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missed to her proper station at the tomb of Mahomet, with the respect and tenderness that was still due to the widow of the apostle.* After this victory, which was styled the Dav of the Camel, Ali marched against a more formidable adversary; against Moawiyah, the son of Abu Sophian, who had assumed the title of caliph, and whose claim was supported t>y the forces of Syria and the interest of the house of Ommiyah. From th<; passage of Thapsacus, the plain of Siffin"* extends along the western bank of the Euphrates. On this spacious and level theatre, the two competitors waged a desultory war of one hundred and ten days. In the course of ninety actions or skirmishes, the loss of Ali was estimated at twenty-five, that of Moawiyah at forty-five, thousand soldiers; and the list of the slain was dignified with the names of fiveand-twenty veterans who had fought at Beder under the standard of Mahomet. In this sanguinary contest the lawful caliph displayed a superior character of valor and humanity.f Mis troops were strictly enjoined to await the first onset of the enemy, to spare their flying brethren, and to respect the bodies of the dead, and the chastity of the female captives. He generously proposed to save the blood of the Moslems by a single combat; but his trembling rival declined the challenge as a sentence of inevitable death. The ranks of the Syrians were broken by the charge of a hero who was mounted on a piebald horse, and wielded with irresistible force his ponderous and two-edged sword. As often as he smote a
174 The plain of Siffin is determined by D'Anville (l'Euphrate et le Tigre, p. 29) to be the Campus Barbaricus of Procopius.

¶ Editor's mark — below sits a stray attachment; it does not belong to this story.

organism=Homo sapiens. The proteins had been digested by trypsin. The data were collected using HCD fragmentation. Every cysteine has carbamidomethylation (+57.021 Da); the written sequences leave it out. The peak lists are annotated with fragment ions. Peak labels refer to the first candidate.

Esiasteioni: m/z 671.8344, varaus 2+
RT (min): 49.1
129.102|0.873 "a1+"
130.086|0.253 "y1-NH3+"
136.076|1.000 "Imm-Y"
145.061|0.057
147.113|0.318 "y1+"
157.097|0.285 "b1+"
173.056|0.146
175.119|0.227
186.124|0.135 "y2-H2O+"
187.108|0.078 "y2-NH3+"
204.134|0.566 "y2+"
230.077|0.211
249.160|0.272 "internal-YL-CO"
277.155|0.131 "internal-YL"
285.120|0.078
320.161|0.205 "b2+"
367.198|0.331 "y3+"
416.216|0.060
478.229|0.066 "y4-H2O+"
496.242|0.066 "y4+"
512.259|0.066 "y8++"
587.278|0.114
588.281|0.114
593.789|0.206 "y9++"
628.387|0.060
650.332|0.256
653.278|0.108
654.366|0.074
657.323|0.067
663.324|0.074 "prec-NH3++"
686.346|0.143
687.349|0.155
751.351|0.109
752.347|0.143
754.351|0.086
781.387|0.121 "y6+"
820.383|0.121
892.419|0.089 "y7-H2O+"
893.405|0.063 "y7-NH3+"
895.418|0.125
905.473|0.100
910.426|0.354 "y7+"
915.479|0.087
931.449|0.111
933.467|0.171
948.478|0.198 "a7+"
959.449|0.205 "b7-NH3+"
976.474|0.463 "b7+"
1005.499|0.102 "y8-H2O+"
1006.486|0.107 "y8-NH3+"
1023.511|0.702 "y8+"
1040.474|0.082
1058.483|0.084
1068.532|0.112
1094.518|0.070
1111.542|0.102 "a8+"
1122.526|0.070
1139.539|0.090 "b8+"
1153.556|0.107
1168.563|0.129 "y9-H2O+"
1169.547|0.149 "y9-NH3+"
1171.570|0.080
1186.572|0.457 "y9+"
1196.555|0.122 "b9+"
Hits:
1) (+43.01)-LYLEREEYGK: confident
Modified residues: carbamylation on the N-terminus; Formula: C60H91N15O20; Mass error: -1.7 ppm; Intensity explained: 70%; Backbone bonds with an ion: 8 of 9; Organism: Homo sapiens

* She was escorted by a guard of females disguised as soldiers. Whe ■ae discovered this, Ayesha was as much gratified by the delicacy of the ar rangement, as she had been offended by the familiar approach of so man} iren. Price, p. 229.—M.
t The Shiite authors have preserved a noble instance of Ali s magna nimity. The superior generalship of Moawiyah had cut off" the army of Ali from the Euphrates; his soldiers were perishing from want of water. Ali sent a message to his rival to request free access to the river, declaring ilia! under the same circumstances he would not allow any of the faithful, '.hough his adversaries, to perish from thirst. After some debate, Moawi yah determined to avail himself of the advantage of his situation, and to reject the demand of Ali. The soldiers of Ali became desperate; forced their way through that part of the hostile army which commanded the river , and in their turn entirely cut off the troops of Moawiyah from the •vater. Moawiyah was reduced to make the same supplication to Ali. The ^enerius caliph instantly complied and both armies, with their cattle en iived free and unmolested access to the river. Price, vol. i. p. 268. 871 -14.
rebel, lie shouted the Allah Acbar, " God is victorious!" and in the tumult of a nocturnal battle, he was heard to repeal four hundred times that tremendous exclamation. Ihe prince of Damascus already meditated his flight; but the certain victory was snatched from the grasp of Ali by the disobedience and enthusiasm of his troops. Their conscience was wed by the solemn appeal to the books of the Koran whicn Moawiyah exposed on the foremost lances; and Ali was compelled to yield to a disgraceful truce and an insidious compromise. He retreated with sorrow and indignation to Cufa; hta party was discouraged; the distant provinces of Persia, of YenobS, and of Egypt, were subdued or seduced by his crafty rival; and the stroke of fanaticism, which was aimed against the three chiefs of the nation, was fatal only to the cousin of Mahomet. In the temple of Mecca, three Charegites or enthusiasts discoursed of the disorders of the church and state: they soon agreed, that the deaths of Ali, of Moawiyah, and of his friend Amrou, the viceroy of Egypt, would restore the peace and unity of religion. Each of the assassins chose his victim, poisoned his dagger, devoted his life, and secretly repaired to the scene of action. Their resolution was equally desperate: but the first mistook the person of Amrou, and stabbed the deputy who occupied his seat; the prince of Damascus was dangerously hurt by the second; the lawful caliph, in the mosch of Cufa, received a mortal wound from the hand of the third. He expired in the sixty-third year of his age, and mercifully recommended to his children, that they would despatch the murderer by a single stroke.* The sepulchre of Ali1'6 was concealed from the tyrants of the house of Ommiyah ; "* but in the fourth age of the Hegira, a tomb, a temple,